There may truly be some neurological issues working their way around him as well. EPM is definitely something that can come on that suddenly so it shouldn't be ruled out.
Did your vet actually come to the farm or did he diagnose this over the phone?I know that you said you were working on going to the vet but if you just had a few conversations then you need to get him out to see him. I know that we as horse people do a lot of our own vetting but as a vet tech, it is very frustrating when people just call to have a diagnosis over the phone because more often than you'd like to know, there's something more serious going on than you are seeing than by the time we get out there, things are a hot mess and more expensive to deal with, and then the owners face some hard decisions. I always tell our owners that it's better to pay a farm call for nothing than it is to pay for a little problem that they made worse with their good intentions. Not saying that is what you are doing but he really needs to be seen because if it is a fracture or EPM, things will only get worse and more expensive.
I hope that everything works out ok for you guys. Keep us posted.
The only time I've seen anything similar was in my husband's 21 year old OTTB. Apparently he fell in the pasture overnight and was neurologic as all get out the next morning. He couldn't turn to the right- would whirl left to go right, had trouble standing, etc. We did steroids, etc. but came to the conclusion that he had a bit of calcification break off and impinge the spinal column. He was older and let's just say didn't have a good gonna-get-myself-well ethic (kind of an Eyore horse if I ever did see one), so ultimately we had him put down. I sure hope your guy makes a quick recovery. Many jingles!
Two years after recovering from EPM with mild residual deficits, my Gwen got a bee in her bonnet and ran the fence line in the big pasture one day. I brought her in that night and she could barely walk in a straight line--she had some grass stains on her hocks so I know she went down at least once. (I wasn't home, my husband saw her galloping)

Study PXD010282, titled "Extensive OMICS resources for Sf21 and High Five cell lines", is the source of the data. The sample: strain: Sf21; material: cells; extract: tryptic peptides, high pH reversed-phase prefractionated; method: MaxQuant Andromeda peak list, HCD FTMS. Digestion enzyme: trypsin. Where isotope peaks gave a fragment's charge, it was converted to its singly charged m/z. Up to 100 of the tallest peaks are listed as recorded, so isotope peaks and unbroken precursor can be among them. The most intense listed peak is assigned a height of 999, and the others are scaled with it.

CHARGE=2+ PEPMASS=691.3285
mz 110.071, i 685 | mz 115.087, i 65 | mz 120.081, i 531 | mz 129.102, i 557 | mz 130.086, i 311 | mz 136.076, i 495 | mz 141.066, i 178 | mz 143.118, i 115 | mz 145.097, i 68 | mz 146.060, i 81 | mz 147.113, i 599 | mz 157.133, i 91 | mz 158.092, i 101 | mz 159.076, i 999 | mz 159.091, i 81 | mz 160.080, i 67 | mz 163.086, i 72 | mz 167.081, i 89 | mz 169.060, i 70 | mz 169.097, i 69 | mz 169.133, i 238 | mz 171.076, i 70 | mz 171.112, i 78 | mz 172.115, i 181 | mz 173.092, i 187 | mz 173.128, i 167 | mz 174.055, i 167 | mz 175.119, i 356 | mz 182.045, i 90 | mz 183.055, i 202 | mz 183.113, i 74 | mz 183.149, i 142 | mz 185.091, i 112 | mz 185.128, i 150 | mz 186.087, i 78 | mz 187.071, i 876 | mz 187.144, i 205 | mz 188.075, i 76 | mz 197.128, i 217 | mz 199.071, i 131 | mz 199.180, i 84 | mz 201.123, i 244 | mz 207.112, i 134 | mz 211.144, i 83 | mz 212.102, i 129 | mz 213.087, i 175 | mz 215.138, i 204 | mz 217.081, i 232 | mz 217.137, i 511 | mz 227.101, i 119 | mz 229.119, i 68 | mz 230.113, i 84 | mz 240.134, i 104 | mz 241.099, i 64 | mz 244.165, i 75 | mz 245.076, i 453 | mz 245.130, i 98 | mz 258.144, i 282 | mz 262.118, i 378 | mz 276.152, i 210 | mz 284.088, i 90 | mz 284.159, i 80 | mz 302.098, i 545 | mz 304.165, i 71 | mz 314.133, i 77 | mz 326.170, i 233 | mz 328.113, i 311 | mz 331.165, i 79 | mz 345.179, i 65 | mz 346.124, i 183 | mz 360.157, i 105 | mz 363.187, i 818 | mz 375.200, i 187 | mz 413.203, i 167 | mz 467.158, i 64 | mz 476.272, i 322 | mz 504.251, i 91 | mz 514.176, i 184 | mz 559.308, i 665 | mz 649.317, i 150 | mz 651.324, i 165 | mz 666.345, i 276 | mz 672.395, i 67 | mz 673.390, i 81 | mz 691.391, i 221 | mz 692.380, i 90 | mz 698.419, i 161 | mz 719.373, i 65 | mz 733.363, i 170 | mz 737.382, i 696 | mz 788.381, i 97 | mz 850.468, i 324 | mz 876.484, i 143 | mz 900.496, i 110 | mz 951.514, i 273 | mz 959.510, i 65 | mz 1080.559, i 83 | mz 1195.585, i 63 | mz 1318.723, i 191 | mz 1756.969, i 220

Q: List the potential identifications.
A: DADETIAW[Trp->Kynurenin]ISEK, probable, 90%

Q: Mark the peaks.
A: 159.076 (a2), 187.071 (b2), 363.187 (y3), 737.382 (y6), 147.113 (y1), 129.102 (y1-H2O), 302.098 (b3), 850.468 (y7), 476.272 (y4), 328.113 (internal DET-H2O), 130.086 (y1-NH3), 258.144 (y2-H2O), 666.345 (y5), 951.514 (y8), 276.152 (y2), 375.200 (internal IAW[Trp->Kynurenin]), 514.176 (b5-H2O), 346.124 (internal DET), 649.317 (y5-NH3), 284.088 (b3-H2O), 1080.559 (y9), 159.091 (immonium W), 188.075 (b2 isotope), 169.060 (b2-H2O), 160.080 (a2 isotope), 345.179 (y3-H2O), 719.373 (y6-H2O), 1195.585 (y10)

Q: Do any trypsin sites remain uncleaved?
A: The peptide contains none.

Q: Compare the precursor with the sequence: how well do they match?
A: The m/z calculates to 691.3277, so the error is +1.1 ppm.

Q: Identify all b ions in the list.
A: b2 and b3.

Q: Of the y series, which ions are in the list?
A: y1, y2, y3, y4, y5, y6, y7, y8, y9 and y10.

She never recovered--went from bad to worse and eventually could do almost nothing except turn in circles. We figure she must have injured her spine, or that the EPM had come back with a vengeance, although the fence-running was temporally a very obvious trigger.
My older draft mare suddenly developed a lean to the left this spring, during snow-slush season. Upon observing her and doing the 'tail pull' test, the Vet immediately said it was neurological. EPM blood test was negative (it's rare in our area), and the mare has been well vaccinated against EEE WEE. X-rays of her neck show minor arthritic changes, but nothing that one would not normally expect in a 19-year-old horse. Bute straightened her up, but then we had a ton of rain (and thus mud), and the poor mare tilted in the other direction! I upped the Bute for a few days, and she has now straightened up again but still walks a bit tentatively. She can canter just fine, and has not been lame.
I'm thinking of getting a chiropractic evaluation, but will wait just a bit more before doing so. The Vet said she hasn't had much success with chiropractic treatments in the horses she treats (she doesn't do chiropractic, but there is a Vet in the area who does).
So, sorry, I'm not much help to you, but misery does love company